3 Biggest Holiday Stumbling Blocks For the Elderly Diet - Senior Alert Medical

3 Biggest Holiday Stumbling Blocks For the Elderly Diet

by Charlie Kimball · 0 comments

It’s easy to blow your elderly diet when the holidays are here! It seems like yesterday that we were celebrating the New Year, and here we are just about to celebrate another one!  Holiday cheer usually means putting on the pounds with the pastries, hams, and other yummy holiday food gifts.

Our elderly loved ones are just as prone to want the holiday fixin’s as the rest of us, but holiday foods bring the three biggest things to watch in their elderly diet: fats, salt, and sugar.  Keeping these three things in check helps keep them away from using their medical bracelets for a health emergency.


That deep fried turkey, those potato chips, or perhaps a love for hazelnuts can all lead to higher levels of cholesterol, a cause of heart disease.  Keeping fats under control with moderation is the key to a healthy, happy diet for our elderly loved ones.

As we age, the body sometimes loses the ability to process fats, leading to intense abdominal pain, diarrhea, and other issues. If your loved one has had their gall bladder removed they may more prone to this. The rule here is to just be careful with what you and your loved one ingests. However, if fat leads to severe indigestion, use your bracelets for medical emergency and help will be on the way.


If it’s in a can, it most likely has additional salt for preservation.  Salt has been used as a preservative and taste enhancer for ages, and food processors love to put it into everything.  The recommended daily allowance of sodium is 2,300 mg, but most people in the US eat far more than that. Excess salt can lead to hypertension over time, and there’s a higher risk for it in elderly people.

In fact, there are many who recommend that the salt intake be reduced by at least half for elderly people.

Here are the per-serving sodium counts of some of our favorite foods.

1 serving of Campbell’s Vegetable Beef Soup 890mg

1 serving of Libby’s Canned Green Beans 290mg

1 Lean Cuisine Glazed Chicken Meal 450mg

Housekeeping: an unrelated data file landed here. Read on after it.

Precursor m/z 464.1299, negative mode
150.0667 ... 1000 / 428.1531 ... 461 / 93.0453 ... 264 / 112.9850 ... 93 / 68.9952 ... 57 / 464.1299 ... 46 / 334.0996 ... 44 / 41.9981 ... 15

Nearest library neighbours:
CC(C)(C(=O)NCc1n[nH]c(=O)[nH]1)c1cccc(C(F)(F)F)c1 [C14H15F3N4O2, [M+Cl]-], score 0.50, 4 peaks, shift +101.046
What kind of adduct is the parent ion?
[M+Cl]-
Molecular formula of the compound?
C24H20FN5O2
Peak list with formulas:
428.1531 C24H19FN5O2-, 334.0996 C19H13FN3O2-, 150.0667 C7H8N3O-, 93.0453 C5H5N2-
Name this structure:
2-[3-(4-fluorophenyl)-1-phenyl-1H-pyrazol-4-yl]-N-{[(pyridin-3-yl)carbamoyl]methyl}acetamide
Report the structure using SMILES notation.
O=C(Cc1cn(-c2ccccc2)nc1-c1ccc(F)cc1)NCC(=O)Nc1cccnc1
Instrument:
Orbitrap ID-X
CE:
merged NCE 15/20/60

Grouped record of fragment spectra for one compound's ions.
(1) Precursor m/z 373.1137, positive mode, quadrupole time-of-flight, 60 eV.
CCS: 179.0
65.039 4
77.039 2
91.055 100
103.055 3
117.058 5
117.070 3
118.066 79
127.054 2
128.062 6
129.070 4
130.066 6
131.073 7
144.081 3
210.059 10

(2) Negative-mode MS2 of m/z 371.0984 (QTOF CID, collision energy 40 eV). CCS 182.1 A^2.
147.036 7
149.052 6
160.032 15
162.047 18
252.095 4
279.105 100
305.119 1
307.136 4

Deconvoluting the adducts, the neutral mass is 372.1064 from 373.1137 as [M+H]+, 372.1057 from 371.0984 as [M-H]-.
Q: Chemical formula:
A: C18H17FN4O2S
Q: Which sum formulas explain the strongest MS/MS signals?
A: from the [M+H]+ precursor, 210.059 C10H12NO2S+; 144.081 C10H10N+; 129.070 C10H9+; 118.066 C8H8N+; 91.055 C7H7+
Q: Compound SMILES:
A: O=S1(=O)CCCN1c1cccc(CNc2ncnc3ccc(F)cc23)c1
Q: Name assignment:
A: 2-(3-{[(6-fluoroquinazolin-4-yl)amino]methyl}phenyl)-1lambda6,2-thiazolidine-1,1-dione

1 serving V8 481mg

While one salty meal is not necessarily cause for concern, a history of salty meals is.  Excess salt consumption can also lead to other health issues like edema (water retention) and other problems related to retaining extra water.  While many uses of our medical bracelets are for immediate emergencies like falls, some are for emergencies that happen as a result of long-term bad diet.



The holidays are an amazing time to enjoy the cooking skills of our friends and loved ones, especially desserts.  They are probably putting out holiday cookies by the ton. Like everyone else, our elderly loved ones are also more likely to have their sugar intake boosted during this time of year. If they have a history of eating too many sweet things, there’s a possibility of problems related to diabetes. Have your loved one check their blood sugar regularly if they plan to indulge in a lot of sugary foods this year. It’s another thing we can do to keep from using those emergency bracelets, after all.

If you’re responsible for being the caretaker of your favorite elderly loved one, make sure that they keep a steady age-appropriate elderly diet.  Fresh or frozen foods are often better than canned.  Make sure that they’re eating in moderation, rather than going crazy with the calories.  This keeps them healthy and vibrant for years to come.


3 Biggest Holiday Stumbling Blocks For the Elderly Diet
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3 Biggest Holiday Stumbling Blocks For the Elderly Diet
Maintaining a balanced elderly diet is hard during the holidays - here are three big things to watch for.
Senior Alert Medical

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